Death & The Afterlife – Frequently Asked Questions

October 5, 2009 at 12:28 pm | Posted in Article | 3 Comments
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Which side are YOU on?

Mine is not a Catholic heaven. Mine is a composite of the finest elements of many creeds, combined with desire and imagination. It took three years to create. I carry it with me always. It calms me like no other theoretical construct, reducing my fear of death and giving me a heightened appreciation of life. I figure it’s worth describing before I die.

Q. 1     How does one gain access to heaven?

The route to heaven is reasonableness. Those who live reasonably are treated reasonably when they die. This is fair, since reasonableness is seldom rewarded in life.

Reasonableness does not equate to mediocrity. It is a virtue as accessible to the anarchic bohemian as to the corporate executive. It means giving things a fair go. It means travelling through life without shafting other people or the environment. It means being gracious, hard-working, honest, generous, positive and grateful – not all the time, but wherever possible and according to ability.

Few can identify with martyrs and saints. Better a world of reasonable folk than one perfect person to every thousand arseholes.

Reasonableness permits redemption, since it is reasonable to suggest that destructive behaviour can be reconciled over time by constructive behaviour. The rule of thumb is to over-compensate. And given the uncertainty of life, it’s best to atone as quickly as possible.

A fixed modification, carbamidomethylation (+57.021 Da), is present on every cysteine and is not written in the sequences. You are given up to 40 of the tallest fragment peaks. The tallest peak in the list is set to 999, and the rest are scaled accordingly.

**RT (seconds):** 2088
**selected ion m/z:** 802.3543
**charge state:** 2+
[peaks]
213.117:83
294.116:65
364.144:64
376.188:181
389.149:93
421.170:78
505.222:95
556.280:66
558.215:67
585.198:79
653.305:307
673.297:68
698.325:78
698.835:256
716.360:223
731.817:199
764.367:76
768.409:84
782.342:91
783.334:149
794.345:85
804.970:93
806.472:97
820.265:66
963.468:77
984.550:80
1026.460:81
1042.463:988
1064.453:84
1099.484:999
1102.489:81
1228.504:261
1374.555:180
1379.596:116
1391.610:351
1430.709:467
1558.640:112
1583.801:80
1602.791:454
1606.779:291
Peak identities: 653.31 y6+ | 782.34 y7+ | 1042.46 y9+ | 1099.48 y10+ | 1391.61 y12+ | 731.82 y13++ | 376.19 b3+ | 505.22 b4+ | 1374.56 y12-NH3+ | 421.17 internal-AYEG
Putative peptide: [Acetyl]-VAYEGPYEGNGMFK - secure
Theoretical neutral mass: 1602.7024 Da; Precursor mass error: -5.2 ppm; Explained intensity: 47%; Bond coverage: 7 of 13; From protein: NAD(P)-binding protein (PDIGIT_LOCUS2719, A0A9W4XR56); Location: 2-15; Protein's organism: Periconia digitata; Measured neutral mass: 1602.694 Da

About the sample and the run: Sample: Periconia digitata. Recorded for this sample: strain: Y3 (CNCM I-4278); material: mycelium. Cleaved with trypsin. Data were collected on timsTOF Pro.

Cooking with gas are the reasonable, for they shall get a fair go.

Q. 2     How does one deal with bereavement in heaven?

When the dead arrive in heaven, most nurse crushing feelings of loss – for their own lives and for the people and things they have left behind. The Time Elasticity Rule offers relief. In heaven, time is malleable; decades can be compressed into moments.

Most newly dead elect to fast forward eighty years or so. As a result, they are reunited with loved ones moments after their own arrival. Surrounded again by friends and family, they can better come to terms with what has happened.

For others, the grieving process is too important to gloss over. They quietly sit out their time at normal speed, waiting for those dear to them to arrive, one by one.

Yet even for the purists, grief fades faster in heaven than on Earth. This is largely due to the staggering variety of exciting activities on offer.

Q. 3     How does one avoid boredom when one is immortal?

Entry to heaven necessitates deification. But immortality is no fun if there’s nothing to do. Heaven’s Edutainment System is the last word in sophistication and flexibility. Because information and novelty excite humans, few are immune to its attraction.

The System makes virtual reality look like Snakes and Ladders. It employs the universe as a setting and time as just one of an infinite number of parameters. It is the mother of all role-playing games.

Yet this description is flawed, for what occurs in the System is real. In short, it allows an immortal to assume any form, in any time, in any place, for any period of time, with any degree of self-awareness and extraneous power.

The awesome power of the System is best illustrated by example: An immortal is chatting with friends over coffee. An argument ensues over the navigational prowess of the Laysan Albatross. Rather than check the facts manually, the woman decides she’d rather experience life as a seabird first hand.

She elects to return to Earth in the 16th Century as a day-old chick on Cape Verde Island. She sets self-awareness to cut in immediately prior to her first flight, but grants herself no extraneous powers. The weeks pass. The woman is the albatross. Only when she flings herself from the nest does she realise she is a returned spirit. Now she can really enjoy learning to fly.